For businesses, the best defense is to turn to the professionals: a cyber security expert can assess your vulnerabilities and help you implement remedies. But even if you don’t have a business, keep in mind that individuals are also frequent targets of ransomware attacks and should be taking defensive measures.
    One of the best tactics for all concerned is to back up your computer systems frequently. That way, if your system is breached and you can no longer access your data, all you have to do is reinstall the latest backup.
    Also, make sure to update your software regularly. Software companies are keenly aware of the dangers posed by weaknesses in their code and will frequently send out patches and updates to close any vulnerabilities they find.
    Lastly, remember that human error is what most often gives cyber crooks entrance into your computer systems, whether to steal data and log-in credentials or to plant malicious viruses. So avoid clicking on suspicious links, being careless about the sites you visit, or downloading suspect files.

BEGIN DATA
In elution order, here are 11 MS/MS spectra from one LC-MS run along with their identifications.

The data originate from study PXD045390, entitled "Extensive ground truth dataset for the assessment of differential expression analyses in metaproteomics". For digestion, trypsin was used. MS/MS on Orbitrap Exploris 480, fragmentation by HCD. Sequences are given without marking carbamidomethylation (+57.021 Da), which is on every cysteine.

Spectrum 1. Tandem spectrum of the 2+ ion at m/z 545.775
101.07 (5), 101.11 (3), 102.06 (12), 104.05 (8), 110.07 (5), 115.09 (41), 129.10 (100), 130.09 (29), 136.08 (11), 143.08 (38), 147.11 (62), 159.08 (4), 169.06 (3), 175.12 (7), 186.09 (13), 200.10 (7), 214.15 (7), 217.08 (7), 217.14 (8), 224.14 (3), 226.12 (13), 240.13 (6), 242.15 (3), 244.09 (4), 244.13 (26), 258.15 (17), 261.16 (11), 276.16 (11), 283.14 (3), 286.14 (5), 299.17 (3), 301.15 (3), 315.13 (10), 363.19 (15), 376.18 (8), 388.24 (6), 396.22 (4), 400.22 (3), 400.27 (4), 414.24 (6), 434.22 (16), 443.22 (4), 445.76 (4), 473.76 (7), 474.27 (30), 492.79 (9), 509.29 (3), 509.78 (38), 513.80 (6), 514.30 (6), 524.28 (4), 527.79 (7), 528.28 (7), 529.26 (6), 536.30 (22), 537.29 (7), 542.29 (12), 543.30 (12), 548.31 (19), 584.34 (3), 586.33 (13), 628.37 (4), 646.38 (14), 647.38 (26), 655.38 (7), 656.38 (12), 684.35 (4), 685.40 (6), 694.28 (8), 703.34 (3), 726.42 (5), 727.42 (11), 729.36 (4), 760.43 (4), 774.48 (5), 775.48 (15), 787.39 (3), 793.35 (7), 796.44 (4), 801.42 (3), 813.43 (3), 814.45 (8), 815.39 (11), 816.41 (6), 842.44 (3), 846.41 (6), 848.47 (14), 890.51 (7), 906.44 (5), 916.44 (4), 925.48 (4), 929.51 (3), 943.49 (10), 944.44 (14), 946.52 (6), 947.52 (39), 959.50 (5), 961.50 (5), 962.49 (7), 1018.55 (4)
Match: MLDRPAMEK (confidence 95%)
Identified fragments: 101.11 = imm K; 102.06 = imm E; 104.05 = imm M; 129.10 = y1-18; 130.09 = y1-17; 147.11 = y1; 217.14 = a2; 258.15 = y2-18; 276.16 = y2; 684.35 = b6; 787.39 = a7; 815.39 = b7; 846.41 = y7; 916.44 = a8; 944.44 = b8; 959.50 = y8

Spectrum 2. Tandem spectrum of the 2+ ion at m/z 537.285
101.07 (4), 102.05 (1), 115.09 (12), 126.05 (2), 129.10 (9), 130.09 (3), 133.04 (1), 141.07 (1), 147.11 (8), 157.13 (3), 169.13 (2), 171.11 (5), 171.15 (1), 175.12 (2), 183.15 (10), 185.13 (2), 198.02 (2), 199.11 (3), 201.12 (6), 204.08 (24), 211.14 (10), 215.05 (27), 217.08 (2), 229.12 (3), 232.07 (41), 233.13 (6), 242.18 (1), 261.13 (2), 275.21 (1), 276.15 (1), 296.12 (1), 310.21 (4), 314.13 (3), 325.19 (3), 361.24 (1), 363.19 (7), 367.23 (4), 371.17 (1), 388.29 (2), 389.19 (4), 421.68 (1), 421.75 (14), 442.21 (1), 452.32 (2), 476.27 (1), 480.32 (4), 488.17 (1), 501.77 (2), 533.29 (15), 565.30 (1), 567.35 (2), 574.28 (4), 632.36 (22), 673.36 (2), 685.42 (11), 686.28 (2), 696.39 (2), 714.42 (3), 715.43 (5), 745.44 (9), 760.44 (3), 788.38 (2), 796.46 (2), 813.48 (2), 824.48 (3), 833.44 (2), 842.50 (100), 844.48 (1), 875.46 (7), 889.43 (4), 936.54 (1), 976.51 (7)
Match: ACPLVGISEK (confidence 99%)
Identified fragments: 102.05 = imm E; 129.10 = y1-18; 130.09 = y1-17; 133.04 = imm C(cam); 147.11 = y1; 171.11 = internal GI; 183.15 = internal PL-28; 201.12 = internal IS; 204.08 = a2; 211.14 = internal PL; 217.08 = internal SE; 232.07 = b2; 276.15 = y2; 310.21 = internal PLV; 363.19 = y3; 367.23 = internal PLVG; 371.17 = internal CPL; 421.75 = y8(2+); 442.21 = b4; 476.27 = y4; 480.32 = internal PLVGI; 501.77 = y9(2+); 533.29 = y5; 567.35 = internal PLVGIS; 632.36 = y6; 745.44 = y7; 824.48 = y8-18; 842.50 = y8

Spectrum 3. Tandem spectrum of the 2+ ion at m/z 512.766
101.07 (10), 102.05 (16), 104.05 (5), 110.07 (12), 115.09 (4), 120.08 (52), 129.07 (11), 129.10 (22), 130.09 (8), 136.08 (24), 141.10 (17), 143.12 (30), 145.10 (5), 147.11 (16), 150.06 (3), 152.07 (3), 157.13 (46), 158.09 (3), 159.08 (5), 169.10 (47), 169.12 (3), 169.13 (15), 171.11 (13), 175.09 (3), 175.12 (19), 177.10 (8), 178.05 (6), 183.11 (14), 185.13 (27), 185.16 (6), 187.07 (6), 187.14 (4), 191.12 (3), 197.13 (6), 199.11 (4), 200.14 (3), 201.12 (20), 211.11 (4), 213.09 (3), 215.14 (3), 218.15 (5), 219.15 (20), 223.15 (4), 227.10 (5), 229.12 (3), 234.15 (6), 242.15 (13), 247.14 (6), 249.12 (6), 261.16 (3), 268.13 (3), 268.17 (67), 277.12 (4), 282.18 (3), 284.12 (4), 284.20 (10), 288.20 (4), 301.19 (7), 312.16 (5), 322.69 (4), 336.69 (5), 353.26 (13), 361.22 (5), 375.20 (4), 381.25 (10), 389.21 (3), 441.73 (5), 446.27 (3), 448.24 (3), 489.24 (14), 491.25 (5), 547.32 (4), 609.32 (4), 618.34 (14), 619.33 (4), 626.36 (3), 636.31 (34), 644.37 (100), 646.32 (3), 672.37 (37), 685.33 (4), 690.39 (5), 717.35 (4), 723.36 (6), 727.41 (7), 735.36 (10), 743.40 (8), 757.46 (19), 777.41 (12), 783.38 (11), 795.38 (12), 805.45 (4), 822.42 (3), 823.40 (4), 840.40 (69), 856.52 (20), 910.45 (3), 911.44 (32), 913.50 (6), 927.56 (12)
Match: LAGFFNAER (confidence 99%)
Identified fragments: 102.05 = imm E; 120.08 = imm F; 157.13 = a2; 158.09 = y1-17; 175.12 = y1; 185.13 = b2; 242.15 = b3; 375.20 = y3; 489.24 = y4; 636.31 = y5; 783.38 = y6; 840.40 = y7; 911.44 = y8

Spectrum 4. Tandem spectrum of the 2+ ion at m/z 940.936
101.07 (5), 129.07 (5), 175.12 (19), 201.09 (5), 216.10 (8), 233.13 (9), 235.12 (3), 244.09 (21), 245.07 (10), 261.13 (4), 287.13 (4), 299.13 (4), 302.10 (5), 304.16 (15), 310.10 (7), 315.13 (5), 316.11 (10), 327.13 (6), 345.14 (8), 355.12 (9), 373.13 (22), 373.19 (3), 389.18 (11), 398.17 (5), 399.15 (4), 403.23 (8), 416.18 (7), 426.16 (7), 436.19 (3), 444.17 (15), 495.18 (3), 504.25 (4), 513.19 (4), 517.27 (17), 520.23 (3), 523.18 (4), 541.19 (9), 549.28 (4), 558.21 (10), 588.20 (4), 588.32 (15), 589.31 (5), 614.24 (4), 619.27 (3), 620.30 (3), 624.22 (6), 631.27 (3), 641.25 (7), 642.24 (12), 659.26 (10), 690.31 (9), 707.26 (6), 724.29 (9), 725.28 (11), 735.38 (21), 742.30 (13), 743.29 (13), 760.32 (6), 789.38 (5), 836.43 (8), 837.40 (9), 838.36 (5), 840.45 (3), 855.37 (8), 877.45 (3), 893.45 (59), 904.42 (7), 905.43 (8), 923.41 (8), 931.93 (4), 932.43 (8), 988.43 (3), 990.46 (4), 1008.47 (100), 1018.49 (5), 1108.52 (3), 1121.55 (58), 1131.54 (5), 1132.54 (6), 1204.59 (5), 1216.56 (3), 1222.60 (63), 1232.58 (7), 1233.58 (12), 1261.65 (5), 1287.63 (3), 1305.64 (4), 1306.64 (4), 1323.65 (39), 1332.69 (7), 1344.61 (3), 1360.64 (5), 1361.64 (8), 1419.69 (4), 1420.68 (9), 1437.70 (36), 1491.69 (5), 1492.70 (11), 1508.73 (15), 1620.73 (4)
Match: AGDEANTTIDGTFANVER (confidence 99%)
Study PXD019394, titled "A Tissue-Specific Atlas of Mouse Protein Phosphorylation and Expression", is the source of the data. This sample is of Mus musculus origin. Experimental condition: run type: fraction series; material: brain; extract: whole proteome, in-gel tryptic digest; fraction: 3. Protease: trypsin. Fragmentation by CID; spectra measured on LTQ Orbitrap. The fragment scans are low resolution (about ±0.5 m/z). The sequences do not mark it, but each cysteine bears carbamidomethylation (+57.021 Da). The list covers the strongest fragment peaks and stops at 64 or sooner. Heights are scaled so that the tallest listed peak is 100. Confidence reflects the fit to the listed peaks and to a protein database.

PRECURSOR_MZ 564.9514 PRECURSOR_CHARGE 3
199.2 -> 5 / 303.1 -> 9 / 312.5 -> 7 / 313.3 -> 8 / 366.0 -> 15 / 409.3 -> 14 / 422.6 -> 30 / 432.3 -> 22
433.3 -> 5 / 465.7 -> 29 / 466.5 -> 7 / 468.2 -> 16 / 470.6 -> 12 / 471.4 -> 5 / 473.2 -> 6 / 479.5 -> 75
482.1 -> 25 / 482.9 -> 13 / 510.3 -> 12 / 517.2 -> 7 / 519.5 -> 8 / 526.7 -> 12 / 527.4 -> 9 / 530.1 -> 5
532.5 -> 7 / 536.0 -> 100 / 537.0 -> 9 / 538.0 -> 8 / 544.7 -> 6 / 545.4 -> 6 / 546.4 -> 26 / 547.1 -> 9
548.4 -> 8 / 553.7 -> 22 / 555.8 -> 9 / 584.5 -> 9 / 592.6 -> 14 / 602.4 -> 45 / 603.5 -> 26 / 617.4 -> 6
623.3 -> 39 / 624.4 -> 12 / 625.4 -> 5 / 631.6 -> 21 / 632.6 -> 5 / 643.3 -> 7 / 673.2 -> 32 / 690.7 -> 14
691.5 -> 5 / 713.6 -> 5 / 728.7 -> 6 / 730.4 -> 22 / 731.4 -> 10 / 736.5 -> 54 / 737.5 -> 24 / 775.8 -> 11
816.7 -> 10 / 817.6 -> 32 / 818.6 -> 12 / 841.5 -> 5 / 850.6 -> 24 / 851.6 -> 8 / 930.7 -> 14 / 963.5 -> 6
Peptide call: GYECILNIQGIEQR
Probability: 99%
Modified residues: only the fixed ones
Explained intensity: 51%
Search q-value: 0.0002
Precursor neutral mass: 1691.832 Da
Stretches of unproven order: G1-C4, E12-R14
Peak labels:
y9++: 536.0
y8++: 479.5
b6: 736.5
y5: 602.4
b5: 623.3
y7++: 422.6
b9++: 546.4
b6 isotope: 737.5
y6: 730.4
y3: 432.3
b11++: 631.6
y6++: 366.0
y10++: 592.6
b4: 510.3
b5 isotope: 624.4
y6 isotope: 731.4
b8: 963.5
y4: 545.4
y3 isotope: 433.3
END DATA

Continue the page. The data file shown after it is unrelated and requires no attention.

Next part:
Your Best Defense

    Here’s how to best protect yourself from most cyber attacks:
  • Don’t automatically click on links in emails. Instead, open your web browser and enter the correct web address into the navigation pane. That way, you’ll know for certain you’re at the right location.
  • Trust but verify. If you get a strange email with suspicious links or attachments from someone you know, don’t automatically assume it’s safe. They may have had their contact list hacked and someone may be pretending to be them. When in doubt, don’t hit “reply.” Instead, create a new email to reply to the contact. And much as you might want to respond with a nasty retort to a fake email, resist the urge. If you do, you'll confirm to the crook that he's hit upon a "live" email which he can then sell to other crooks.